Friday, December 21, 2012

December 21, 2012: Parade of Storms Now Through Christmas Week

Winter Storm Draco Exits The Stage


Cold air spiraling into the back side of intense winter storm Draco has filtered into our region.   Draco is the very intense, large mid-latitude cyclone that brought heavy snow and a blizzard to the Upper Midwest and Ohio Valleys.  Its tight pressure gradient is sustaining wind gusts in the 30-40 mph range across our region today.   Below is a snapshot of this impressive storm from this afternoon:

Surface Map Courtesy of WeatherBell
The storm has nearly attained its deepest minimum central pressure, and has occluded (the converging warm and cold air masses have become tightly wound-up).  When these storms occlude, they hit peak intensity, and move very slowly or even become stationary.  Thus, Draco will be slow to exit toward the northeast.  As it does, and as the pressure gradient relaxes gradually over the next 24 hours, winds will begin to abate across our region.  HOWEVER:  Winds are expected to surge once again, for several hours during the day tomorrow.   Reason:  Winds a few thousand feet above the surface, wrapping around the vortex from the west, are expected to intensify.  If there is sufficient sun and heating of the surface tomorrow, the atmosphere will become unstable and overturn.  This will mix down some of the faster-moving air aloft (70 mph at 3,000 feet) as intermittent, strong gusts.  The NWS has backed off the prospect of a High Wind Warning, and instead has issued a Wind Advisory, for winds that could gust tomorrow afternoon in the 40-50 mph range.   Below is the NWS wind gust prediction map, with maximum surface gusts (kts) shown at 1 pm tomorrow:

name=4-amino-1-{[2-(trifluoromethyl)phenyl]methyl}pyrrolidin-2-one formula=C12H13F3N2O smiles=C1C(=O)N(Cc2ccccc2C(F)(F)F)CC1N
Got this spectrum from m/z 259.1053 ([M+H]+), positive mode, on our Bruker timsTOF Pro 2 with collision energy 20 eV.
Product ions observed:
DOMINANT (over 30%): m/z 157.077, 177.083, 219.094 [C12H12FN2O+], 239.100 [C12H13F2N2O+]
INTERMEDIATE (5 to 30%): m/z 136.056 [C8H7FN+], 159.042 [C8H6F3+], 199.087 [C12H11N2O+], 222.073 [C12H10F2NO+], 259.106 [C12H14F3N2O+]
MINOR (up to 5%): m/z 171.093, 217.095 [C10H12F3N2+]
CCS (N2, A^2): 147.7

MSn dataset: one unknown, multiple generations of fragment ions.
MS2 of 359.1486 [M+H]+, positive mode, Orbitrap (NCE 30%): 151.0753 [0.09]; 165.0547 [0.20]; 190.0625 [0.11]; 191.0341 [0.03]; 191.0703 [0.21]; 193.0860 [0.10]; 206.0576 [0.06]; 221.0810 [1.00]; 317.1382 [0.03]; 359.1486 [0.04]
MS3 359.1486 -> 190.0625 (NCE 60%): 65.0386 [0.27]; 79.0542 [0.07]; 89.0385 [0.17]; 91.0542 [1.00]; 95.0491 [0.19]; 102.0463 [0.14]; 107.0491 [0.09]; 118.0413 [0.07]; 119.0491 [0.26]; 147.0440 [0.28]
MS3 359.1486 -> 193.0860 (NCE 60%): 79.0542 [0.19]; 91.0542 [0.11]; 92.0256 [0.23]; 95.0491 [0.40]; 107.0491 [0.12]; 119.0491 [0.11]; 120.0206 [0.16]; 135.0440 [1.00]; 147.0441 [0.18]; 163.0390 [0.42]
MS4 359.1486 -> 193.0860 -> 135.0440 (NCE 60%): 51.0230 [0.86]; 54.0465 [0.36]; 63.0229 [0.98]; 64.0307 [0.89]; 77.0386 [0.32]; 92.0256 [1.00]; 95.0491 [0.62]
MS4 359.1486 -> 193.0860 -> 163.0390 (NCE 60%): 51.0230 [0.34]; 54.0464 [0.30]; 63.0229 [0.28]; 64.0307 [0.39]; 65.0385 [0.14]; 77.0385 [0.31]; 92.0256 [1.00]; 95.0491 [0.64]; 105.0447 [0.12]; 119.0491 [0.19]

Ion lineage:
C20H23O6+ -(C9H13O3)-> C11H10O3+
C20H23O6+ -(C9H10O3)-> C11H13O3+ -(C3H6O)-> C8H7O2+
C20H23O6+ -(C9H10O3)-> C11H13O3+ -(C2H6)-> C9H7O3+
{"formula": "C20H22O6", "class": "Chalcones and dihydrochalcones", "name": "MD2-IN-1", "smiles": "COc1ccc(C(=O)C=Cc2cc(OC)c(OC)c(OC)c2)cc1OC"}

Max values on this map are around 50 mph.  I do not anticipate widespread power outages from this event - any outages will likely be spotty.  With sundown, the wind machine dies down and conditions turn calmer.

Next Storm:  Getting Clipped On Christmas Eve


Next up in our parade of storms comes a weak area of low pressure, passing to the south of Baltimore, on Christmas Eve.  It does not have strong upper-atmospheric support and will be relatively starved for moisture.   Look for a brief period of light rain, possibly with a little wintry mix to the west and north of Baltimore:



Post Christmas:  A More Potent Storm Sets Up


Storm #3 will originate in the Tennessee Valley and track up the Appalachians.  This track generally places our region on the warm (rainy) side.  This storm will have a much greater tap on Gulf and Atlantic moisture, so precipitation amounts will be heavier.  HOWEVER:  The computer models are suggesting that this system will develop a "secondary" low along the NC/VA coast - a classic breeding ground this time of year for Nor'easters.

When the primary low transfers its energy and moisture to a secondary, coastal system - the forecast scenario can become quite complicated, with respect to (1) amount of precipitation;  (2) type of precipitation;  and (3) timing/duration of precipitation.   Whether this means a "multiple choice" type of day (wintry mix) for our region, remains to be worked out.   However, it does NOT appear to be a major "snowmaker" storm for Baltimore, for two reasons:  (1) the coastal low will pull quickly away from the coast;  and (2) a deep, sustained feed of very cold air to the north is lacking.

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